Sediment Grain Size Preference by the Sand Dollar Mellita Tenuis Clark, 1940 (Echinodermata: Echinoidea): A Laboratory Study
Four compartments containing different grain sizes (125–249, 250–499, 500–999, 1,000–1,990 μm) were presented simultaneously to individuals of Mellita tenuis Clark, 1940. The observed distribution was compared with an expected random distribution using a G-test. The 250–499 μm grain size class was chosen most frequently followed by the 125–249 μm size class, while the larger grain size classes were selected less than the expected random distribution. A no-choice test, in which all four compartments contained equivalent sediment, was run on the same individuals as a control and showed no difference between observed and expected distributions. Sand dollars handle grains during movement and feeding. Since individuals were able to move and bury in all four sediment grain size classes but preferred the smaller classes, we suggest that preference may be related more to the ability to handle grains during feeding than during movement. The relative abundance of different sediment grain sizes may playa role in fine scale habitat preference.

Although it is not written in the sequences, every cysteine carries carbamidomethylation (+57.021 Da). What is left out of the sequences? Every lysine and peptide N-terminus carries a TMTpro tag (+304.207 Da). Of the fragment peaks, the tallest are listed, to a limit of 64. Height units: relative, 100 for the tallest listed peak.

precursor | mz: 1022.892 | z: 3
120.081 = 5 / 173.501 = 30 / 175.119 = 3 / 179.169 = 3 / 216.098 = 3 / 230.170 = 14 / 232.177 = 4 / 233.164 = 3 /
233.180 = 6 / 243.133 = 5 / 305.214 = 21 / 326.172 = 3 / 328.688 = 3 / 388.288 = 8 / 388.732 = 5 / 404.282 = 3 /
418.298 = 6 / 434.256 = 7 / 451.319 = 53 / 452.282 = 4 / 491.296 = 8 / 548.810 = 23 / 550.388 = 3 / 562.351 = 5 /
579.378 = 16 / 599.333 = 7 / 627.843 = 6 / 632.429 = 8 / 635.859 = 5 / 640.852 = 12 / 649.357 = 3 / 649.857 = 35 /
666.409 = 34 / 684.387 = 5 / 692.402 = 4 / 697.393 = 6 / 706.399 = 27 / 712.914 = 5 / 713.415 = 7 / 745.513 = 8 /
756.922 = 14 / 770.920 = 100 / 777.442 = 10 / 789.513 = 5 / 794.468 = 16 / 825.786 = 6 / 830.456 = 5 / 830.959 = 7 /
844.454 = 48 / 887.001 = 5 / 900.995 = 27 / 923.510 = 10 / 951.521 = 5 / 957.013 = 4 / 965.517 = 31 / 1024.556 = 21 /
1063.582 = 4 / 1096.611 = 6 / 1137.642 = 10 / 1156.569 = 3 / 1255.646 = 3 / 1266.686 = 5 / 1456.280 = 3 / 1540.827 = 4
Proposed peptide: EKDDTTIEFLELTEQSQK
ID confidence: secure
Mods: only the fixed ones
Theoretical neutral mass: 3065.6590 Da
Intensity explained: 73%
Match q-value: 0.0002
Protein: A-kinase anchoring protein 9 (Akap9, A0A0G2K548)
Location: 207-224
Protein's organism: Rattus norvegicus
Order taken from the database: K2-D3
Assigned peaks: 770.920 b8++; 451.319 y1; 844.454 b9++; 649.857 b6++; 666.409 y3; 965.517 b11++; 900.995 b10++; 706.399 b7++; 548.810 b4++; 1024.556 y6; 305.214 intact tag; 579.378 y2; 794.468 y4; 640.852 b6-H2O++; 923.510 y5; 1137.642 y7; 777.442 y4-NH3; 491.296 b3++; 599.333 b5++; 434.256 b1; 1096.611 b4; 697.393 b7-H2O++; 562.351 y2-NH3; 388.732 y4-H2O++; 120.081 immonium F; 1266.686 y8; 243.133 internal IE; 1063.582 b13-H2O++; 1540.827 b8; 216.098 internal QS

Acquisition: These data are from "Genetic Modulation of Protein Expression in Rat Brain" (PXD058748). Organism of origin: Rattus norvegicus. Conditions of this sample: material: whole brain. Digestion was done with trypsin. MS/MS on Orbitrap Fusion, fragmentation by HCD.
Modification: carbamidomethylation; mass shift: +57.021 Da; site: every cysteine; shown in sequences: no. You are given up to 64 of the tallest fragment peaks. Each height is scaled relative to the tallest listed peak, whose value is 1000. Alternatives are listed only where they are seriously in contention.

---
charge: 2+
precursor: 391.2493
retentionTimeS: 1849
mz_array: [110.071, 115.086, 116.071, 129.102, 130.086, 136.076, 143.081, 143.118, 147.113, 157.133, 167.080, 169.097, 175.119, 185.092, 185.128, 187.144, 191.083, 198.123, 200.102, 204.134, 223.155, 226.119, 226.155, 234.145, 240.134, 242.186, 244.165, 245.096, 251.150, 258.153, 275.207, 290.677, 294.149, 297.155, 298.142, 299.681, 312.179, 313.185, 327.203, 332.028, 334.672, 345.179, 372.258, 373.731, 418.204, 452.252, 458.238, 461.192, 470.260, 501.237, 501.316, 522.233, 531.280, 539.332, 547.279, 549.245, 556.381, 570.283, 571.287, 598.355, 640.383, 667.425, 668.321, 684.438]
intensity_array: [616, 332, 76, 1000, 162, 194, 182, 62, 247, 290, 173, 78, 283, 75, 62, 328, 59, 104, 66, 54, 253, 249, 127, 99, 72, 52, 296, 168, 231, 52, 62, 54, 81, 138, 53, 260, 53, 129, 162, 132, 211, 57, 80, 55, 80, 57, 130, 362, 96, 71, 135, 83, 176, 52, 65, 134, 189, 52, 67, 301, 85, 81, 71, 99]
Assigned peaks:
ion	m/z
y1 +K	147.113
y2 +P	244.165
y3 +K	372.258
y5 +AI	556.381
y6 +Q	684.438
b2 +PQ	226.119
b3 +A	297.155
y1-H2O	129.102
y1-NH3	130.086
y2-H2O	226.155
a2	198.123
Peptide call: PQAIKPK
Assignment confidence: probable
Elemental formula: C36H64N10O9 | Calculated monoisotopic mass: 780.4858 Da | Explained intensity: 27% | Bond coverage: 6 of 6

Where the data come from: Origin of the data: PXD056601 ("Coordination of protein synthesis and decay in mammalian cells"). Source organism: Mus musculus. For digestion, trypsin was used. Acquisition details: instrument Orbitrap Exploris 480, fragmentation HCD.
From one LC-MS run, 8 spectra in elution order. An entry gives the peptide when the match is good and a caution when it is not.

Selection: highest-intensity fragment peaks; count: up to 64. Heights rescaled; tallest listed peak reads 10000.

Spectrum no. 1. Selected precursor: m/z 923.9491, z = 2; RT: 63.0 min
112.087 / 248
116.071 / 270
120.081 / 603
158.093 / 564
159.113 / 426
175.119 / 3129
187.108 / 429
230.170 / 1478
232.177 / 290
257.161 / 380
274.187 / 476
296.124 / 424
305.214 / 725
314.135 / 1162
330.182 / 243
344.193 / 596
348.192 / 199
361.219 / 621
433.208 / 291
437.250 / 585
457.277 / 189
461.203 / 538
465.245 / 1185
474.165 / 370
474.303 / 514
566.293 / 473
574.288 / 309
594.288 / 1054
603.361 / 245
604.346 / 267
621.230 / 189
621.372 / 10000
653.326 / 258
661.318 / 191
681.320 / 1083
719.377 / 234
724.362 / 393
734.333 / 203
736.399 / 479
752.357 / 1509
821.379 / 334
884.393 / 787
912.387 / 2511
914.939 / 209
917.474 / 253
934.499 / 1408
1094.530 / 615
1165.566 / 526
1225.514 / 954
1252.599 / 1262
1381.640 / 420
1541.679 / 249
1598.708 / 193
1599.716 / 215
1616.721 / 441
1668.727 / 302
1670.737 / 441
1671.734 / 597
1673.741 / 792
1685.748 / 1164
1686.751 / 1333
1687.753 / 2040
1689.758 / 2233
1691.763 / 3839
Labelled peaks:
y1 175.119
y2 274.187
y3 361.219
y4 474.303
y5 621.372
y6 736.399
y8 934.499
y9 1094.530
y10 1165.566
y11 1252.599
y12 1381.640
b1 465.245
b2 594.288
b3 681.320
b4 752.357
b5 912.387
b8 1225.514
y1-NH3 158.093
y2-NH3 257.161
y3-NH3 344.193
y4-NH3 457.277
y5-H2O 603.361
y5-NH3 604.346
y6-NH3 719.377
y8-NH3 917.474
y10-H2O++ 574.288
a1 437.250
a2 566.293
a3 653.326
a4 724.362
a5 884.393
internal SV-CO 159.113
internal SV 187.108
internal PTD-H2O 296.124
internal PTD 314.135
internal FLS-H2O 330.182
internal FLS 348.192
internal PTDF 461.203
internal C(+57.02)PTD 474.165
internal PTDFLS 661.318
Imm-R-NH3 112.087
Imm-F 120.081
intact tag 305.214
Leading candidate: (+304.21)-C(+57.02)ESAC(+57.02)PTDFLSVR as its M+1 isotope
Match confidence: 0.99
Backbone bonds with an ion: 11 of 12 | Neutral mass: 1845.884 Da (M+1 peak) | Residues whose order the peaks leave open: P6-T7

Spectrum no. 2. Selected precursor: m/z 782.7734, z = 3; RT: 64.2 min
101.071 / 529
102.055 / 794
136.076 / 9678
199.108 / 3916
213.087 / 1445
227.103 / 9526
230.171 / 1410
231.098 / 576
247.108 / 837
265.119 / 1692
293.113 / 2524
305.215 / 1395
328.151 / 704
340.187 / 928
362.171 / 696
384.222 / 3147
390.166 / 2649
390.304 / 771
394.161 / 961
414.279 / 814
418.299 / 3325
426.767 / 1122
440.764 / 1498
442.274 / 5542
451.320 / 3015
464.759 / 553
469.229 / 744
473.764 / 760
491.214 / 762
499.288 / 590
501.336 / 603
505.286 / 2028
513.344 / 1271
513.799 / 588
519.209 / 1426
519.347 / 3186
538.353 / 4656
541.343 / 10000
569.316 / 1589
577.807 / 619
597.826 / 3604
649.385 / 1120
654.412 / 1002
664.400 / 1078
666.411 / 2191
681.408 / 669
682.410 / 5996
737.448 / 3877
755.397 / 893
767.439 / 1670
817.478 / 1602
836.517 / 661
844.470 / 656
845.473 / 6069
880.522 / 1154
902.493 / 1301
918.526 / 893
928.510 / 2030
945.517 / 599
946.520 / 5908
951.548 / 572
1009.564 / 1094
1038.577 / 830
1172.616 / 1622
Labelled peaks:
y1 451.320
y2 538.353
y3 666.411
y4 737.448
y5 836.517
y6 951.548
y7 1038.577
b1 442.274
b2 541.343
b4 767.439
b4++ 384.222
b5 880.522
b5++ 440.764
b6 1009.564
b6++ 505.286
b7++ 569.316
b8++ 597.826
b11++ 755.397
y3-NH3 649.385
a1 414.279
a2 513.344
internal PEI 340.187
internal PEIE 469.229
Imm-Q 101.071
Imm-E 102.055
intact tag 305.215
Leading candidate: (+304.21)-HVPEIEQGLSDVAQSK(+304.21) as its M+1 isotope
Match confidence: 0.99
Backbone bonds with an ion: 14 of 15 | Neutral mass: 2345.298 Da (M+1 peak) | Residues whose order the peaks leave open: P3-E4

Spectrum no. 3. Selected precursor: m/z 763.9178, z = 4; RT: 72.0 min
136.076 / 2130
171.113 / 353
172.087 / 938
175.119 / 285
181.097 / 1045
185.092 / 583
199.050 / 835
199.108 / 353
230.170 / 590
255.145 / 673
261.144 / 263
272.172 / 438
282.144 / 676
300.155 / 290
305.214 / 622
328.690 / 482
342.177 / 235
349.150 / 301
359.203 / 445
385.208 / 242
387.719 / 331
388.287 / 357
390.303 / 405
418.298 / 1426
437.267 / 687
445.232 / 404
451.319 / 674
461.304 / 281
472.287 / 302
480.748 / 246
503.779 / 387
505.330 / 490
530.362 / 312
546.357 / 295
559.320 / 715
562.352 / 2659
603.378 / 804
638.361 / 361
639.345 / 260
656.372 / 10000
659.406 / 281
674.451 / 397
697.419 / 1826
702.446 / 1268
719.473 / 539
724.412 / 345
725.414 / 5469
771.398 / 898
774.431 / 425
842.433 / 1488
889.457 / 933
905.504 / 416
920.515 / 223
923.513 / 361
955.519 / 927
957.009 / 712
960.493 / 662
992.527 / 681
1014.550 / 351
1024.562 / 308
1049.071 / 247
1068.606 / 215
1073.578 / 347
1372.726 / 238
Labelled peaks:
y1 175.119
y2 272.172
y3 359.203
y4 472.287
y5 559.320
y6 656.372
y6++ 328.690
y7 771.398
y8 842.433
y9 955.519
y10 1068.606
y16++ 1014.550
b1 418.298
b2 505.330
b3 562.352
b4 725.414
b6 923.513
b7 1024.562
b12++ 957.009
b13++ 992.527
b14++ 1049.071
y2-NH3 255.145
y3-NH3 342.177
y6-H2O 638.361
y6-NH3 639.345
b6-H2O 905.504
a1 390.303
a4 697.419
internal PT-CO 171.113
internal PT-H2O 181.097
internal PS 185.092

No Supplementary Data.
Document Type: Research Article
Publication date: 1995-05-01
More about this publication?
- The Bulletin of Marine Science is dedicated to the dissemination of high quality research from the world's oceans. All aspects of marine science are treated by the Bulletin of Marine Science, including papers in marine biology, biological oceanography, fisheries, marine affairs, applied marine physics, marine geology and geophysics, marine and atmospheric chemistry, and meteorology and physical oceanography.
- Editorial Board
- Information for Authors
- Subscribe to this Title
- Terms & Conditions
- Ingenta Connect is not responsible for the content or availability of external websites